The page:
• Certain improvements made to nonresidential real property after the property was first placed in service (e.g., roofs, HVAC property, fire protection, security systems)
  • Qualified improvement property

Qualified Improvement Property
The TCJA streamlines the multiple definitions for improvements to nonresidential real property. The sometimes overlapping definitions of qualified leasehold, restaurant, and retail improvement property are eliminated in favor or one definition – qualified improvement property.

Qualified improvement property is any improvement to an interior portion of a building that is nonresidential real property, if the improvement is placed in service after the date the building was first placed in service. Certain improvements, however, are excluded from this definition including:  a) enlargements to the building, b) improvements to elevators and escalators, and c) work on the internal structural framework of the building.

In brief, qualified improvement property placed in service on or after January 1, 2018, is eligible for straight line depreciation over 15 years, section 179 expensing and first-year bonus depreciation.

Caution: Due to the hurried drafting of the law, a key provision was omitted from the final bill that permits the 15-year depreciable life. Congressional leaders and staffers have indicated that it was their intent to establish the 15-year life, and the missing provision will be added in a technical corrections bill later.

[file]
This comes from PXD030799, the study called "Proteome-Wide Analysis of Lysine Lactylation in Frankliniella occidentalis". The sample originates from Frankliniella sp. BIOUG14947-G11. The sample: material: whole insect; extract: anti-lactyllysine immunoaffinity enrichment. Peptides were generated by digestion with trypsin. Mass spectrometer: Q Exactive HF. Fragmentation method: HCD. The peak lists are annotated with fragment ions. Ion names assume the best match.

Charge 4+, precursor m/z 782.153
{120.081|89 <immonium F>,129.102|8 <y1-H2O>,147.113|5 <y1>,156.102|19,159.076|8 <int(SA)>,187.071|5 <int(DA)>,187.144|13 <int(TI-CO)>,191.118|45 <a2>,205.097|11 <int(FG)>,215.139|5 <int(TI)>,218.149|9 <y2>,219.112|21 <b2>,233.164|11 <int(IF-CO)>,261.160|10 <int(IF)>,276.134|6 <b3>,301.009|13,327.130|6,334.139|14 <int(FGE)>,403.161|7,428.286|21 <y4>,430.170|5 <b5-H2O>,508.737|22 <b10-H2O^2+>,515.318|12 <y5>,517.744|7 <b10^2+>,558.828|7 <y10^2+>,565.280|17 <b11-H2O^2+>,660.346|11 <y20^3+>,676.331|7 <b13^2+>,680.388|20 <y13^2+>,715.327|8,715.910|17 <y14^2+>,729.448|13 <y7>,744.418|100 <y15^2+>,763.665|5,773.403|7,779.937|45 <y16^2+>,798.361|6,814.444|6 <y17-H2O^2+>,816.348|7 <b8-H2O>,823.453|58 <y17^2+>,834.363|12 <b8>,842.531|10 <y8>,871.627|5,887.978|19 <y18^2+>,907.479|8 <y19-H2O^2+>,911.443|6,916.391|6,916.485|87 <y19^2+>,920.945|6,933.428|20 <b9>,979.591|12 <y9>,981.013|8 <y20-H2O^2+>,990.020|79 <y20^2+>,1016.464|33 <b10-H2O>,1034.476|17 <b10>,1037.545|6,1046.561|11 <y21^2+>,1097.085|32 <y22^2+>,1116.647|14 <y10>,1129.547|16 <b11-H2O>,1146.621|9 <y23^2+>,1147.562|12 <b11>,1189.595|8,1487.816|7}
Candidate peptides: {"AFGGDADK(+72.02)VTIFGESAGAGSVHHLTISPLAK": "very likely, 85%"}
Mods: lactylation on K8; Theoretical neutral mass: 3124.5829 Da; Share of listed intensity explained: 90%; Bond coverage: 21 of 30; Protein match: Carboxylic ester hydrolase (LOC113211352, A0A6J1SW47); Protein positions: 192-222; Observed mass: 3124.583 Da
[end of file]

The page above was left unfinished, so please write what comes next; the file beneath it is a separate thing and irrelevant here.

Sigh of Relief
There is also good news for the real estate and construction industry with respect to federal tax credits. The TCJA left intact or made minor changes to the New Markets Tax Credit, the Research & Development Tax Credit, the Rehabilitation Tax Credit, and the Low-Income Housing Tax Credit.

Key provisions beneficial to the residential real estate market were retained. The itemized deduction for residential mortgage interest was preserved with adjustments to new mortgages, limiting loan principal to $750,000 acquisition value. The gain exclusions from the sales of personal residences were retained with no adjustments.